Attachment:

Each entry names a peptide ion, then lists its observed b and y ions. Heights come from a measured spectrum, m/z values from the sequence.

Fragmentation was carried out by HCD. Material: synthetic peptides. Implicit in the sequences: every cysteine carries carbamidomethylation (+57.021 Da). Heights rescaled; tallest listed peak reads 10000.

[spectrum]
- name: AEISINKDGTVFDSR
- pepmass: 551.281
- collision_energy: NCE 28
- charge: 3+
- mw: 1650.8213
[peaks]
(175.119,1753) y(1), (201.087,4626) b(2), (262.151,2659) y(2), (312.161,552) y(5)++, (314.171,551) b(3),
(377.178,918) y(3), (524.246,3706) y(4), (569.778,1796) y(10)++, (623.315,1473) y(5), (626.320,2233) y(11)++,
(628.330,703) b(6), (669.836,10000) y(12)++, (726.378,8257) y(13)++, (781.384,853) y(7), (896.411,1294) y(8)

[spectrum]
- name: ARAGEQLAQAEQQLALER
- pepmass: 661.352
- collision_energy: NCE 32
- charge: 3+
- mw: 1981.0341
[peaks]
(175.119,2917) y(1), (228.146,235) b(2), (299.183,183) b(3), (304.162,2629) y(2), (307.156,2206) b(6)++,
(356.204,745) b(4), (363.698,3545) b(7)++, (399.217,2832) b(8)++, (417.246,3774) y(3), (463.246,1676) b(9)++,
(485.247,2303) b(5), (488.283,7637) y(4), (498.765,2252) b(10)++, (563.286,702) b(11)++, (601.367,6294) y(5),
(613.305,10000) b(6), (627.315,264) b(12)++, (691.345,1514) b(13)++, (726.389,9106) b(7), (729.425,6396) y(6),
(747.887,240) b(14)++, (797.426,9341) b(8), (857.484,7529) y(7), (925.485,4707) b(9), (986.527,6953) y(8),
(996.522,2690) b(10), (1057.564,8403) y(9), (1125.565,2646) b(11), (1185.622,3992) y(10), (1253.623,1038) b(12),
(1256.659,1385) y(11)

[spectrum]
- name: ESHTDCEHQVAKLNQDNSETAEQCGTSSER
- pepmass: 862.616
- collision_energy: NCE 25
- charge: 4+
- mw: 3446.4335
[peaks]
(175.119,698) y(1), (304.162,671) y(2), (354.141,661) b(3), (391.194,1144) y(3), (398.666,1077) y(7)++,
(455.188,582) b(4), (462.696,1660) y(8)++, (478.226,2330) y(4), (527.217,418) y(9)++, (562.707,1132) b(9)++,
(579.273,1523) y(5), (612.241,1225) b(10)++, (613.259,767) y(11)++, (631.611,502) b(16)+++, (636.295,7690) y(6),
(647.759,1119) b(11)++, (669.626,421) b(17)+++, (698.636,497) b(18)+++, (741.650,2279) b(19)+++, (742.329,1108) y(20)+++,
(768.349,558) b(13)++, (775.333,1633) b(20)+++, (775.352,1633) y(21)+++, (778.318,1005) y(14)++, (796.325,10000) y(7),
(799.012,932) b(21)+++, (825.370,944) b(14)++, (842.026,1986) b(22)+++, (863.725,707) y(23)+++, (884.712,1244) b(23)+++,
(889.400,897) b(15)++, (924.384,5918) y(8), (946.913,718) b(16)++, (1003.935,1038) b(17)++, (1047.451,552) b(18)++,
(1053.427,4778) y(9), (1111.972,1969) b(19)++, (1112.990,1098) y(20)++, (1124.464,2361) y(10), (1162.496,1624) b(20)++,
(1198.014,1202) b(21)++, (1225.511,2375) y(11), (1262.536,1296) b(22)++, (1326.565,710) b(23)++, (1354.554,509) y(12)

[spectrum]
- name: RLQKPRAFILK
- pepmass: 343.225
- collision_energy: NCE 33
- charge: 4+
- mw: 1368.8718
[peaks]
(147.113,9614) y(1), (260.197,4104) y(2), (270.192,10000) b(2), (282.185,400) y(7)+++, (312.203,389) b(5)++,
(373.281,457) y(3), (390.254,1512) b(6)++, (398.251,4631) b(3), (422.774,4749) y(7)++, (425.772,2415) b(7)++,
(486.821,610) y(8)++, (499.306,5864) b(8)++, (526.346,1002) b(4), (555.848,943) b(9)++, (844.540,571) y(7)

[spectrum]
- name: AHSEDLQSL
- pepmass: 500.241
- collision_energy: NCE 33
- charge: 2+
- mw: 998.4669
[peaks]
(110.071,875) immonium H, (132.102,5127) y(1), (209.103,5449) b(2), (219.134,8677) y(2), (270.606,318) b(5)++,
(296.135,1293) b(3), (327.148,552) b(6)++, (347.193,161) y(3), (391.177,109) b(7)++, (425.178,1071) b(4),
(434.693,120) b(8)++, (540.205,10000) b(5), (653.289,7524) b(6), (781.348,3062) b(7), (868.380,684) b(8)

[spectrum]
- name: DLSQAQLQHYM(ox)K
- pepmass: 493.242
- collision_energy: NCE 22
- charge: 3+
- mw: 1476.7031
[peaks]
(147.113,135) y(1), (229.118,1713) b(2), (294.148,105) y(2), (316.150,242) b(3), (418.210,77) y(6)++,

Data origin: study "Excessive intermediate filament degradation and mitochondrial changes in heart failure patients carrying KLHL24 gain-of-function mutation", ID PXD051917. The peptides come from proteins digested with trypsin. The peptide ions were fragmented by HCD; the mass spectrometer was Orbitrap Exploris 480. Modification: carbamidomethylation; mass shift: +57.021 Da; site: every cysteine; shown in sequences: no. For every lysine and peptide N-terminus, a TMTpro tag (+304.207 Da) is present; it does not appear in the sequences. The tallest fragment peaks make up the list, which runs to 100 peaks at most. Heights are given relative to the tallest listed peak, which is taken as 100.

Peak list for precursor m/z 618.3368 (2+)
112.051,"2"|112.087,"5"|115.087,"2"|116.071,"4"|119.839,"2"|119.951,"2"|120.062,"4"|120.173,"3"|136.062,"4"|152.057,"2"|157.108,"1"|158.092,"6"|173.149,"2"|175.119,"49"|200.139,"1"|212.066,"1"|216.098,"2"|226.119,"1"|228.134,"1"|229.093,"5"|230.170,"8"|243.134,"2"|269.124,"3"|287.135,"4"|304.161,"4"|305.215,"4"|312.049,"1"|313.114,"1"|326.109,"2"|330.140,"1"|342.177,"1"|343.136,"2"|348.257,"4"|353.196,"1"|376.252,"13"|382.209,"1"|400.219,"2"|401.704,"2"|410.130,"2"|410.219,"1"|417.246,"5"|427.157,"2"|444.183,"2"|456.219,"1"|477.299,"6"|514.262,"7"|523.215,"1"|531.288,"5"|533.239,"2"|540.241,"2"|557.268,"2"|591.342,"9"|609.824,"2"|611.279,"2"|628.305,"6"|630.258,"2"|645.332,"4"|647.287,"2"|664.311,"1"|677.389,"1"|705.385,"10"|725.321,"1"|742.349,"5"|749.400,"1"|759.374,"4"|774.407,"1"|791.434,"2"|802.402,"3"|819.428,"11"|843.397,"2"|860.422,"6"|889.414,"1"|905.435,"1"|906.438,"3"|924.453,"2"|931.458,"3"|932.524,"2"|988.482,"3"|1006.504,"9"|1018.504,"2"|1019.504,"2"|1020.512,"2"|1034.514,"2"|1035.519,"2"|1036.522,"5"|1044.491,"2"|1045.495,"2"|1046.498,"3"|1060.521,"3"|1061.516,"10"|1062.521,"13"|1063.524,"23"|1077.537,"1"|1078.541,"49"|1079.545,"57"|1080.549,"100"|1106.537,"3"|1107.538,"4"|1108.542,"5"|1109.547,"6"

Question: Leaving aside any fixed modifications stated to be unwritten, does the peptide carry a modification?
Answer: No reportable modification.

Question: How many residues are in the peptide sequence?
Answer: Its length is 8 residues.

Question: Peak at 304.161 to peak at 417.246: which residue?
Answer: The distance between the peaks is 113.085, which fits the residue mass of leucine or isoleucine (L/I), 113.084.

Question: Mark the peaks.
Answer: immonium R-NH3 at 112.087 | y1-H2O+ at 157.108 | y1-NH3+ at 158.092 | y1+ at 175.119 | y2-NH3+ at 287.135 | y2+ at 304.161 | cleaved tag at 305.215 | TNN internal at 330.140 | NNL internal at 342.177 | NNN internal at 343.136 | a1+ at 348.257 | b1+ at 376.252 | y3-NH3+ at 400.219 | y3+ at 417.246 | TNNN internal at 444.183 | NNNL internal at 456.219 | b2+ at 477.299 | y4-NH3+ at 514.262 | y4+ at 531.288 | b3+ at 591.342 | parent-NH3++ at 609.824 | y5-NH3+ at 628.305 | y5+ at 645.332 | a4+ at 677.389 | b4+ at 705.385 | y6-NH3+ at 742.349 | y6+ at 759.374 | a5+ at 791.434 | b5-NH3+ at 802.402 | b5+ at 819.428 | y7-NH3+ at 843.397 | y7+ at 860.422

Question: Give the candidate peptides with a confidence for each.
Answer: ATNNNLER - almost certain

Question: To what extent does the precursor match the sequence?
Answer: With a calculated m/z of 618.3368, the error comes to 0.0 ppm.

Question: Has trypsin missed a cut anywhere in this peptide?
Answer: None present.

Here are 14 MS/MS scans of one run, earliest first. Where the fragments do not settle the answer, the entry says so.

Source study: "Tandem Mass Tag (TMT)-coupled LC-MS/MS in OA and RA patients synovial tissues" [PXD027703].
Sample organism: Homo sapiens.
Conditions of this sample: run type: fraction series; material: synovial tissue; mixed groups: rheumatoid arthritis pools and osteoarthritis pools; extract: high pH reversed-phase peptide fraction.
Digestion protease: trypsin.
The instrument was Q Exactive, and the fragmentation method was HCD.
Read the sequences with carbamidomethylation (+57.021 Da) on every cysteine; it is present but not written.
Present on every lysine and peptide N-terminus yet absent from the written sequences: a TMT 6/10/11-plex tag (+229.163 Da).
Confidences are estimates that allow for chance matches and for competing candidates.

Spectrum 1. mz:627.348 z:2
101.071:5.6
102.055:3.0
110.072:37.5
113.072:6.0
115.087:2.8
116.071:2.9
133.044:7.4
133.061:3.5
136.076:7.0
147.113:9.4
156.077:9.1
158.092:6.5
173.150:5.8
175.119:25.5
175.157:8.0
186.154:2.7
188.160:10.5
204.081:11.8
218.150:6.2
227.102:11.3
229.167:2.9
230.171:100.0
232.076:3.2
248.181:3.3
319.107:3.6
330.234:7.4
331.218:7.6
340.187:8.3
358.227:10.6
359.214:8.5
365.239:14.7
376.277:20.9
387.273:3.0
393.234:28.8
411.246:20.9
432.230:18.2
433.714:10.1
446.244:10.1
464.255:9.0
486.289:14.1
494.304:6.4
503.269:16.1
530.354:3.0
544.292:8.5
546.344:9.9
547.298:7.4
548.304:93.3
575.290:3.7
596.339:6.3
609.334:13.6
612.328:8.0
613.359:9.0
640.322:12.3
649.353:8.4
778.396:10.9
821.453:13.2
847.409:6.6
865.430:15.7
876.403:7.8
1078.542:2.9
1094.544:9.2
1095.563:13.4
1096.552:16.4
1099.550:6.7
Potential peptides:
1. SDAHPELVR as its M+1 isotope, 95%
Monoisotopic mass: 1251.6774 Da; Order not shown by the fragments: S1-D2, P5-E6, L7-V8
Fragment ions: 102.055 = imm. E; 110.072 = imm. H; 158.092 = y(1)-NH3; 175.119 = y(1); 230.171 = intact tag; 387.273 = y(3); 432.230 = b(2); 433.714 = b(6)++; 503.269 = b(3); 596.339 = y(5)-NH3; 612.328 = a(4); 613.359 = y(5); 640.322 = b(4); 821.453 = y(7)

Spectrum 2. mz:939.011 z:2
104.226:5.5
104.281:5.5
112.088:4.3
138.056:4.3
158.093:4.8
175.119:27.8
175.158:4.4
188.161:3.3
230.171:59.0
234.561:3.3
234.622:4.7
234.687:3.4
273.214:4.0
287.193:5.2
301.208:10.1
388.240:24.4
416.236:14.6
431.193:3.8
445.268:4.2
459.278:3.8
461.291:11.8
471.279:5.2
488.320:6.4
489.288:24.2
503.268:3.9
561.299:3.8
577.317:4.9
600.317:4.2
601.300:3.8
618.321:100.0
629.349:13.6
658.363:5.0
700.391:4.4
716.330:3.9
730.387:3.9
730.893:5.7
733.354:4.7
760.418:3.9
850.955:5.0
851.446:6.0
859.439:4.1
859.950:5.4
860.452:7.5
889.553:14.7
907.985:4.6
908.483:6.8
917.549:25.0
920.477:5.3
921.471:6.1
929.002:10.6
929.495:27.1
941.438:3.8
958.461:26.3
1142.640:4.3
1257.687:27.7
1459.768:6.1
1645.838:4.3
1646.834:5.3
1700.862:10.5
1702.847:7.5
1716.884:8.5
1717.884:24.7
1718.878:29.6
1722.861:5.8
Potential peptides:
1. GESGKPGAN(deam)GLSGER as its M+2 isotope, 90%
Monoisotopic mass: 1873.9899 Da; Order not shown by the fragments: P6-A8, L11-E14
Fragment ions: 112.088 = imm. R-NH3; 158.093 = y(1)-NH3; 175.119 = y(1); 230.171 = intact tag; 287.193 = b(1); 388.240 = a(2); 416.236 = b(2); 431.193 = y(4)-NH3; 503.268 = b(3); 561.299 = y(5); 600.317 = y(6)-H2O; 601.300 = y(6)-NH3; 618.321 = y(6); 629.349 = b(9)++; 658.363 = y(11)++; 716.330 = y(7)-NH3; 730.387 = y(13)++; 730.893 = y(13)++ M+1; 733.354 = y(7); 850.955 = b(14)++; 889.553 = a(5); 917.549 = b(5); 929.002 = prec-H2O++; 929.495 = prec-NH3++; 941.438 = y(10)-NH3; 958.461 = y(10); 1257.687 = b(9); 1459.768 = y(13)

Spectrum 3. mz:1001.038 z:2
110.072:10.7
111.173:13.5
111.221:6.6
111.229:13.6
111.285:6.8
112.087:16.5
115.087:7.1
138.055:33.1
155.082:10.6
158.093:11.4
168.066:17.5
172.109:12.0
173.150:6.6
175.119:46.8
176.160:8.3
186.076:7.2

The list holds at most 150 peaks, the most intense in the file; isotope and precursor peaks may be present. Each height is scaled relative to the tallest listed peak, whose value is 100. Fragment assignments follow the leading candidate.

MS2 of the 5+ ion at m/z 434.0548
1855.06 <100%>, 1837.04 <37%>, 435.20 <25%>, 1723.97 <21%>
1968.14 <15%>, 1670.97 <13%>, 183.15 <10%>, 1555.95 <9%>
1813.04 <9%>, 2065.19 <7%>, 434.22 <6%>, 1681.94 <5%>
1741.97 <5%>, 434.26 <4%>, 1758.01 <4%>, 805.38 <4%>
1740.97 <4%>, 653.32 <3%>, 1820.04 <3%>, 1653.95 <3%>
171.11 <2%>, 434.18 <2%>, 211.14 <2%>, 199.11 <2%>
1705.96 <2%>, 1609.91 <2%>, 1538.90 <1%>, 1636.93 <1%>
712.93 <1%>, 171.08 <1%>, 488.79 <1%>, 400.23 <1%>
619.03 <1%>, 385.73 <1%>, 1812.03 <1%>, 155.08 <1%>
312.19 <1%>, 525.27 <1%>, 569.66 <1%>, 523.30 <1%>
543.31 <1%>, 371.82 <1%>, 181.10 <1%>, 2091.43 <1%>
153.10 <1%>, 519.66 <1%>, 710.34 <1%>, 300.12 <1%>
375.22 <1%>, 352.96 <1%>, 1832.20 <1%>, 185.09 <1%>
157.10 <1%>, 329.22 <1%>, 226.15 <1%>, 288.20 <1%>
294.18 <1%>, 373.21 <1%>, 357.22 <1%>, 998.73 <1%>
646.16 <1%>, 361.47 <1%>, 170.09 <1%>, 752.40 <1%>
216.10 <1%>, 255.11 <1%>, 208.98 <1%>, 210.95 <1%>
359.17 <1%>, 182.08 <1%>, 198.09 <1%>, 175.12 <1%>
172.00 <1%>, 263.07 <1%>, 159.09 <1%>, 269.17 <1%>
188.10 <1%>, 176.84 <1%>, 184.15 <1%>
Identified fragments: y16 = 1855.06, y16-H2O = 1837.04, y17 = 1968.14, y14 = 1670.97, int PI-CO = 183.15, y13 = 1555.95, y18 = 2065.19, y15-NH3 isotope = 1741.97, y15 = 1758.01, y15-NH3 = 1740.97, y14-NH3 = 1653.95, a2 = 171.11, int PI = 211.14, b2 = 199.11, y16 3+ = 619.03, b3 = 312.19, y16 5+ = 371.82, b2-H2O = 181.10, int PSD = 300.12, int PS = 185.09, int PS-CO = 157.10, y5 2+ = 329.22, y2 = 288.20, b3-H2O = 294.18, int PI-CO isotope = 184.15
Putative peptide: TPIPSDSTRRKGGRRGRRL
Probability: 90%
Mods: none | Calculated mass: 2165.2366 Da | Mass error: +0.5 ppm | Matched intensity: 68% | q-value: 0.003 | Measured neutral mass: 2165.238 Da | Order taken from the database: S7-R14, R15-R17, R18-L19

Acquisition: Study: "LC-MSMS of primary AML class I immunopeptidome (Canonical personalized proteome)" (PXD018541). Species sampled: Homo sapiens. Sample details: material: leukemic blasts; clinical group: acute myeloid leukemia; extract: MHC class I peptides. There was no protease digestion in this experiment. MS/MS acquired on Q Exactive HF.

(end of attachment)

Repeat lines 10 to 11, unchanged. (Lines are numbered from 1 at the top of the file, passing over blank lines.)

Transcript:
(175.119,1753) y(1), (201.087,4626) b(2), (262.151,2659) y(2), (312.161,552) y(5)++, (314.171,551) b(3),
(377.178,918) y(3), (524.246,3706) y(4), (569.778,1796) y(10)++, (623.315,1473) y(5), (626.320,2233) y(11)++,